Abortion Comes to the Supreme Court: High Court Will Review Case on Louisiana Law

COMMENTARY: Oddly, at first glance, this issue appears to have already been decided in 2016.

U.S. Supreme Court
U.S. Supreme Court (photo: Shutterstock)

On Oct. 4, the U.S. Supreme Court granted review of an abortion case. The case, June Medical Services, LLC v. Gee, involves a law in Louisiana that requires abortionists to have admitting privileges at a local hospital. If they do not have them, they cannot commit abortions.

Oddly, at first glance, this issue appears to have already been decided by the Supreme Court. On June 27, 2016, that is, two and a half years ago, the court decided Whole Woman’s Health v. Hellerstedt. In that decision, the high court struck down a Texas law that, among other things, required abortionists to have admitting privileges in a local hospital. The two cases seem more or less identical. What has changed? Why would the court consider the issue again? Is not the court bound by “precedent”? There are several answers to these questions, all of which bode well for the pro-life cause.

First, the major apparent change in circumstances is that the composition of the court has changed. The majority that decided Hellerstedt — Stephen Breyer, Ruth Ginsburg, Sonia Sotomayor, Elena Kagan and Anthony Kennedy — no longer exists: Kennedy has retired. Further, though there are nine seats on the court, Hellerstedt was decided by a 5-3 vote. It was decided, in other words, during the period between the death of Antonin Scalia (Feb. 13, 2016) and the confirmation of his successor, Neil Gorsuch (April 7, 2017), at a time when there were only eight justices on the court. Finally, both Kennedy and Scalia were replaced by nominees of President Donald Trump: Brett Kavanaugh and Gorsuch.

Trump, of course, pledged to nominate “originalists” to the court. An originalist is a justice who tries to apply the law as written, whether he agrees with the perspective it expresses or not. Both Gorsuch and Kavanaugh, during hearings before the Senate Judiciary Committee, identified themselves with the originalist judicial philosophy. Consequently, both are pledged to apply the Constitution as written to decide abortion cases. Since, as readers well know, there is no right to abortion written in the Constitution, and since originalist justices now comprise a five-vote majority (Kavanaugh and Gorsuch, plus the three justices who dissented in Hellerstedt — Samuel Alito, John Roberts and Clarence Thomas), this could indicate that the justices will use the occasion of the Gee case to overrule the abortion license created by the court in Roe v. Wade and Doe v. Bolton, companion cases, in 1973.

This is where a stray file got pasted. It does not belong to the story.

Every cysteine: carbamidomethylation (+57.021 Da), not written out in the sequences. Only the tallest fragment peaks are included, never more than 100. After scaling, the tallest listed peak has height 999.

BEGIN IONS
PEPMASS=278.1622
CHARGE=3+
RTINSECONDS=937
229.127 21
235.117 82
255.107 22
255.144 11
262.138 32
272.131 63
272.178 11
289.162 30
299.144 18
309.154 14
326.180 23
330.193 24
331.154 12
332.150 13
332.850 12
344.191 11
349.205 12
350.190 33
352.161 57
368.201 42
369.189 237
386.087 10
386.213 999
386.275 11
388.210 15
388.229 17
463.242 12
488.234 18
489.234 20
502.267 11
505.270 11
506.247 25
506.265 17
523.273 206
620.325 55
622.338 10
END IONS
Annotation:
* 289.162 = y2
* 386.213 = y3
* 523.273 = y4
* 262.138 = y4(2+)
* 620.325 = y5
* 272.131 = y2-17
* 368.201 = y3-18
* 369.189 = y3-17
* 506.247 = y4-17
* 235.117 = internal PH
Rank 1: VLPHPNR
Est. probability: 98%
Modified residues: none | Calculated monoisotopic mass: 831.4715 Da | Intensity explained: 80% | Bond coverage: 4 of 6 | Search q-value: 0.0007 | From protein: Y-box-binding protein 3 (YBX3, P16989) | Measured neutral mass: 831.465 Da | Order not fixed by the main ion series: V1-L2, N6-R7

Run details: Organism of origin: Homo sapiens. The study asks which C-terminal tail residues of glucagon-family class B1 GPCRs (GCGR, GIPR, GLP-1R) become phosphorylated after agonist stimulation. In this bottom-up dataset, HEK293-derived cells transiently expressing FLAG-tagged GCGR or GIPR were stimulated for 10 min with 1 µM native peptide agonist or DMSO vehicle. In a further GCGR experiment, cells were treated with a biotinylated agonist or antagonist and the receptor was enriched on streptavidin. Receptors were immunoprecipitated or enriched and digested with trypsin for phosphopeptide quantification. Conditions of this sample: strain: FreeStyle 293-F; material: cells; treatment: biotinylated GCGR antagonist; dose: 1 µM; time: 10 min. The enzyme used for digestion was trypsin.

However, that seems unlikely. The abortion license, or “right,” has been embedded by the Supreme Court in many decisions following Roe and Doe (most infamously in Planned Parenthood v. Casey in 1992, in which the court admonished pro-life Americans from continuing to protest those outcomes). Overruling them all in a single case may be thought by some justices to be going too far, too fast. (And the reader must remember that it takes five votes to make a majority.) Chief Justice John Roberts, in particular, seems to be an “incrementalist”; in other words, he seemingly prefers to decide as narrow an issue, by as large a majority of justices, as possible. Thus, he will set the parameters of the outcome. Roberts has often expressed concern for public perception of, and support for, the court’s decisions.

The narrowest possible outcome would be to “distinguish” Gee from Hellerstedt; in other words, to uphold both cases by finding that Gee is significantly different. The court of appeals that decided Gee, in fact, said this was precisely what it was doing. It said the factual circumstances were different in the two cases and that this was determinative. It noted that, while the law in Texas was understood by the court to have effectively closed many abortion businesses and have impacted many women, that was not the case with the Louisiana law, which, even potentially, only impacted a small number. This, the appellate court reasoned, did not violate Supreme Court precedent requiring a law limiting abortion not to place an “undue burden” on a woman seeking an abortion.